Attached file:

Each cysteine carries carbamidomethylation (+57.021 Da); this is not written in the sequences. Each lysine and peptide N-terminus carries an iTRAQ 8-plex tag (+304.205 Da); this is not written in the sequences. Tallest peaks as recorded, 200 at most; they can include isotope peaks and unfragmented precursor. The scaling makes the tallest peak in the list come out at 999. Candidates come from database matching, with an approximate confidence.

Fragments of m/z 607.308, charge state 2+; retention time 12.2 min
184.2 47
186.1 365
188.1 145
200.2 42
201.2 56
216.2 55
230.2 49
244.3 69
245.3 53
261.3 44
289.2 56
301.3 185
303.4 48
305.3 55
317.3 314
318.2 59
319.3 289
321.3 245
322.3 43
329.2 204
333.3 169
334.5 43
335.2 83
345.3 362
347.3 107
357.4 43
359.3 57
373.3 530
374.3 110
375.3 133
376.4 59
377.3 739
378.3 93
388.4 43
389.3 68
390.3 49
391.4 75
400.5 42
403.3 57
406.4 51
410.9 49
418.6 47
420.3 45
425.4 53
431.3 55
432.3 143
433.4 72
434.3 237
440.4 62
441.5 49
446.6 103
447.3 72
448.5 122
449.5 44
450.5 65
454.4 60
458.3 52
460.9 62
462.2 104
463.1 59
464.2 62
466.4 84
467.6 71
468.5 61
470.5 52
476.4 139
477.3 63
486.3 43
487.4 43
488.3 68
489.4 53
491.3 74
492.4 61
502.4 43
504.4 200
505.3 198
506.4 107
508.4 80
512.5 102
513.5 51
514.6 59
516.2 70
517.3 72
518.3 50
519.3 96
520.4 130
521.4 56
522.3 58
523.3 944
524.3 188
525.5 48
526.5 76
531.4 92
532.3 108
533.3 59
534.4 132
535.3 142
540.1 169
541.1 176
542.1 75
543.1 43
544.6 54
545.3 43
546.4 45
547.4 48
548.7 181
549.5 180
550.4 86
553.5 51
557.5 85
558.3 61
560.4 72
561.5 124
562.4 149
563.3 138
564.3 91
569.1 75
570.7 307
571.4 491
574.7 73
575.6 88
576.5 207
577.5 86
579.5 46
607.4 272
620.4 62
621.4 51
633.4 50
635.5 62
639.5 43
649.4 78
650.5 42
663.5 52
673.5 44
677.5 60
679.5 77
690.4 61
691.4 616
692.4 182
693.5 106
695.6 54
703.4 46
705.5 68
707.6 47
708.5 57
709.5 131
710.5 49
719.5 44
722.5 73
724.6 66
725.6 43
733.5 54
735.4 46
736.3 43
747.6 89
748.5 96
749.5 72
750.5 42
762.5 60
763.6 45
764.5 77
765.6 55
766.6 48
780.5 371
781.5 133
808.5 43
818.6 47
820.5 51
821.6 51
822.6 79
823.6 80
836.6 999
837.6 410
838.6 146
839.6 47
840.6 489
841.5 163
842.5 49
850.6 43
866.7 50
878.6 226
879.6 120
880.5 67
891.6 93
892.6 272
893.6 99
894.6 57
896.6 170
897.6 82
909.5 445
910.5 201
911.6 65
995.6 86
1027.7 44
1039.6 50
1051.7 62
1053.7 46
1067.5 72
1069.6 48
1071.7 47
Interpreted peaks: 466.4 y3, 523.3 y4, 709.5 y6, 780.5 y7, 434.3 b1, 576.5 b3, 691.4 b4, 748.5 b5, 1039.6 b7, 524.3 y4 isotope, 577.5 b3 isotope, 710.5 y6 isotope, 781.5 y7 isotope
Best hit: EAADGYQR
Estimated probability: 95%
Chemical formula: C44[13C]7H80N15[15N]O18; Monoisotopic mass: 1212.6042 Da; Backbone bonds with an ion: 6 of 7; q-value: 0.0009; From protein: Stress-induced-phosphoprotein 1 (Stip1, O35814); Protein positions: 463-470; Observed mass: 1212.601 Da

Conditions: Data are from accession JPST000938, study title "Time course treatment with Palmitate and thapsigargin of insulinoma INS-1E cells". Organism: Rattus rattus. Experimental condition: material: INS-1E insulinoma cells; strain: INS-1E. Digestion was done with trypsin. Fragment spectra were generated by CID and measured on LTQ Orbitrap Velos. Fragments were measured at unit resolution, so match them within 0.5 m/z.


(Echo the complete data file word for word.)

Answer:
Each cysteine carries carbamidomethylation (+57.021 Da); this is not written in the sequences. Each lysine and peptide N-terminus carries an iTRAQ 8-plex tag (+304.205 Da); this is not written in the sequences. Tallest peaks as recorded, 200 at most; they can include isotope peaks and unfragmented precursor. The scaling makes the tallest peak in the list come out at 999. Candidates come from database matching, with an approximate confidence.

Fragments of m/z 607.308, charge state 2+; retention time 12.2 min
184.2 47
186.1 365
188.1 145
200.2 42
201.2 56
216.2 55
230.2 49
244.3 69
245.3 53
261.3 44
289.2 56
301.3 185
303.4 48
305.3 55
317.3 314
318.2 59
319.3 289
321.3 245
322.3 43
329.2 204
333.3 169
334.5 43
335.2 83
345.3 362
347.3 107
357.4 43
359.3 57
373.3 530
374.3 110
375.3 133
376.4 59
377.3 739
378.3 93
388.4 43
389.3 68
390.3 49
391.4 75
400.5 42
403.3 57
406.4 51
410.9 49
418.6 47
420.3 45
425.4 53
431.3 55
432.3 143
433.4 72
434.3 237
440.4 62
441.5 49
446.6 103
447.3 72
448.5 122
449.5 44
450.5 65
454.4 60
458.3 52
460.9 62
462.2 104
463.1 59
464.2 62
466.4 84
467.6 71
468.5 61
470.5 52
476.4 139
477.3 63
486.3 43
487.4 43
488.3 68
489.4 53
491.3 74
492.4 61
502.4 43
504.4 200
505.3 198
506.4 107
508.4 80
512.5 102
513.5 51
514.6 59
516.2 70
517.3 72
518.3 50
519.3 96
520.4 130
521.4 56
522.3 58
523.3 944
524.3 188
525.5 48
526.5 76
531.4 92
532.3 108
533.3 59
534.4 132
535.3 142
540.1 169
541.1 176
542.1 75
543.1 43
544.6 54
545.3 43
546.4 45
547.4 48
548.7 181
549.5 180
550.4 86
553.5 51
557.5 85
558.3 61
560.4 72
561.5 124
562.4 149
563.3 138
564.3 91
569.1 75
570.7 307
571.4 491
574.7 73
575.6 88
576.5 207
577.5 86
579.5 46
607.4 272
620.4 62
621.4 51
633.4 50
635.5 62
639.5 43
649.4 78
650.5 42
663.5 52
673.5 44
677.5 60
679.5 77
690.4 61
691.4 616
692.4 182
693.5 106
695.6 54
703.4 46
705.5 68
707.6 47
708.5 57
709.5 131
710.5 49
719.5 44
722.5 73
724.6 66
725.6 43
733.5 54
735.4 46
736.3 43
747.6 89
748.5 96
749.5 72
750.5 42
762.5 60
763.6 45
764.5 77
765.6 55
766.6 48
780.5 371
781.5 133
808.5 43
818.6 47
820.5 51
821.6 51
822.6 79
823.6 80
836.6 999
837.6 410
838.6 146
839.6 47
840.6 489
841.5 163
842.5 49
850.6 43
866.7 50
878.6 226
879.6 120
880.5 67
891.6 93
892.6 272
893.6 99
894.6 57
896.6 170
897.6 82
909.5 445
910.5 201
911.6 65
995.6 86
1027.7 44
1039.6 50
1051.7 62
1053.7 46
1067.5 72
1069.6 48
1071.7 47
Interpreted peaks: 466.4 y3, 523.3 y4, 709.5 y6, 780.5 y7, 434.3 b1, 576.5 b3, 691.4 b4, 748.5 b5, 1039.6 b7, 524.3 y4 isotope, 577.5 b3 isotope, 710.5 y6 isotope, 781.5 y7 isotope
Best hit: EAADGYQR
Estimated probability: 95%
Chemical formula: C44[13C]7H80N15[15N]O18; Monoisotopic mass: 1212.6042 Da; Backbone bonds with an ion: 6 of 7; q-value: 0.0009; From protein: Stress-induced-phosphoprotein 1 (Stip1, O35814); Protein positions: 463-470; Observed mass: 1212.601 Da

Conditions: Data are from accession JPST000938, study title "Time course treatment with Palmitate and thapsigargin of insulinoma INS-1E cells". Organism: Rattus rattus. Experimental condition: material: INS-1E insulinoma cells; strain: INS-1E. Digestion was done with trypsin. Fragment spectra were generated by CID and measured on LTQ Orbitrap Velos. Fragments were measured at unit resolution, so match them within 0.5 m/z.